Ahlul-Bayt Centre, Ottawa v. R. – FCA: Applicant adduced insufficient evidence of irreparable harm to merit injunctive relief

Ahlul-Bayt Centre, Ottawa v. R. – FCA:  Applicant adduced insufficient evidence of irreparable harm to merit injunctive relief


Ahlul-Bayt Centre, Ottawa v. Canada (National Revenue) (March 22, 2018 – 2018 FCA 61, Rennie, Woods, Laskin (author) JJ. A.).

Précis:   The Centre is a registered charity operating an Islamic school in Ottawa.  CRA gave notice of its intention to revoke the Centre’s charitable status.  The Centre applied pursuant to paragraph 168(2)(b) of the Income Tax Act and rule 300(b) of the Federal Courts Rules, SOR/98-106 for an order staying that decision.  The Federal Court of Appeal applied the test for injunctive relief found in RJR-MacDonald Inc. v. Canada (Attorney General) [1994] 1 SCR 311, 1994 CanLII 117 (SCC) (“the RJR test”).  The Court held that the Centre had not met the second prong of the RJR test, i.e., evidence of irreparable harm.  Accordingly the application was dismissed from the bench with costs.

Decision:   The RJR test is well known to practitioners.  This was simply a case of the supporting evidence not meeting the standard of proof of irreparable harm:

[18]  In our view, the evidence that the Centre puts forward to support the chain of events leading to irreparable harm does not meet the required standard. Among other things, the evidence as to the Centre’s financial position is unclear or incomplete. The evidence that significant numbers of parents would withdraw their children from the school within one or two months is also neither clear nor compelling.

[19]  I will provide some examples.

●  The Centre has provided no supporting documentation that would disclose and clarify its current financial position. Its current budget is not before us. There are also no current cash flow statements, reports on donations, or statements of future funding requirements.

●  The affidavits on which the Centre relies in asserting that so many students will leave the school that it will have to close within one or two months were sworn in September and October 2017. At the time they were sworn there were still some eight months remaining in the school year. It is now March 2018, and only some three months remain. According to the evidence, students who leave the school before the end of the school year must give two months’ written notice and pay tuition fees for the two month period. There is nothing in the evidence that addresses the impact of the current timing on parents’ decision-making. It appears far from probable that significant numbers of parents would withdraw their children when doing so would oblige them to pay two months’ tuition in any event, and to find new schools for their children for the short period remaining in the school year. The timing relative to the end of the school year distinguishes this case from Cheder Chabad, above, on which the Centre heavily relies.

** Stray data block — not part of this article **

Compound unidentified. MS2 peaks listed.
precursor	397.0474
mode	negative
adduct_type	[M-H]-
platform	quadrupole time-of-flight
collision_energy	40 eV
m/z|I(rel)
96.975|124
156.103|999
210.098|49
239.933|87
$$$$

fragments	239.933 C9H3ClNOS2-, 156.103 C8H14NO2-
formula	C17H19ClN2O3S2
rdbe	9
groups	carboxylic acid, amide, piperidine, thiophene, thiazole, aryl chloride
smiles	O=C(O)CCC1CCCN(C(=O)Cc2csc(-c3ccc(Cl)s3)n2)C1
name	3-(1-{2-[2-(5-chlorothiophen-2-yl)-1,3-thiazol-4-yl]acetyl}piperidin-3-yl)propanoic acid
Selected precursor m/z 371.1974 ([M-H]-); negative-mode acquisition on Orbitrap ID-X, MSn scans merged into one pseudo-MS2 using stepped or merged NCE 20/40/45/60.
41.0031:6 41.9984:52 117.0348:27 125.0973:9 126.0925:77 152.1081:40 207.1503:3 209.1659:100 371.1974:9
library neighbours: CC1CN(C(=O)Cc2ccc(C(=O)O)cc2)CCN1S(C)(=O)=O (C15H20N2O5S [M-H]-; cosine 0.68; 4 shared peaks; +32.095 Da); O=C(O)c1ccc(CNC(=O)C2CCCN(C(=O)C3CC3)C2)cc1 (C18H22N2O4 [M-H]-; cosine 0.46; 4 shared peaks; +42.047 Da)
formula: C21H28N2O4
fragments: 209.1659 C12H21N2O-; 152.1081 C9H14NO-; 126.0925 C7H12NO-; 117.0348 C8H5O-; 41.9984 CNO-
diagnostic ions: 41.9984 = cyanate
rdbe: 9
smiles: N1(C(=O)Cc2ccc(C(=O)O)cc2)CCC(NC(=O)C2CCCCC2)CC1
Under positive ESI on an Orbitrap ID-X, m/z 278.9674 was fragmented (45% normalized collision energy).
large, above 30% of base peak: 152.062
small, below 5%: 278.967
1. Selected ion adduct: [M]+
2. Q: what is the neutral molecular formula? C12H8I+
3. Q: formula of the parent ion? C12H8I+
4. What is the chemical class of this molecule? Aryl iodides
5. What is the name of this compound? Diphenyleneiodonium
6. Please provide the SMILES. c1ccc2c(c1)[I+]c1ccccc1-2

●  There is evidence from only one parent as to the withdrawal of students from the school if the Centre is no longer able to issue tax receipts. He has three children at the school. He testifies only that without a tax receipt, he “would likely need to withdraw one or more of [his] children,” and goes on to say that he “[does] not know if [his] family would qualify for a subsidy.” His evidence also provides no particulars of his financial situation, and does not address the fact that the end of the school year is approaching.

●  There is also evidence from only one parent concerning the impact of losing subsidies. He testifies only that if the subsidy ended, he “[does] not think [he] could keep his children at the School.” He too provides no details of his financial position.

●  It appears from the evidence that 23 families have applied for subsidies, and that subsidies amount to $140 per student per month. The provision of subsidies for the remainder of the school year, even assuming all of the applicants for subsidies received them, would entail only a relatively modest expenditure.

●  While the Centre asserts that “[t]he loss of tuition revenue and the reduction of the donor base for School related fundraising will make ABCO financially incapable of operating the School, leading to its closure,” it has not, as noted above, provided its current budget or other supporting financial information. Nor has it addressed the findings of the Directorate that it operated at a net surplus in every year from 2009 to 2015. Its financial statements for 2016 also show an excess of revenues over expenditures of $307,242.There is no evidence satisfactorily explaining how this surplus position squares with the affidavit evidence submitted by the Centre that the school is operating at a deficit.

●  The evidence indicates that the Centre has unencumbered real property assets valued at approximately $2.9 million. While there is evidence that it would be difficult and time-consuming to sell any of these assets or to use them as a source of financing, there is no evidence to demonstrate any efforts that the Centre has made, particularly since the Minister’s September 2017 notice, to do so.

[20]  Further examples could be cited. Taken as a whole, the evidence is in our view insufficient to establish irreparable harm. Given this conclusion there is no need to consider the third, balance of convenience part of the test.

As a result the application was dismissed from the bench with costs.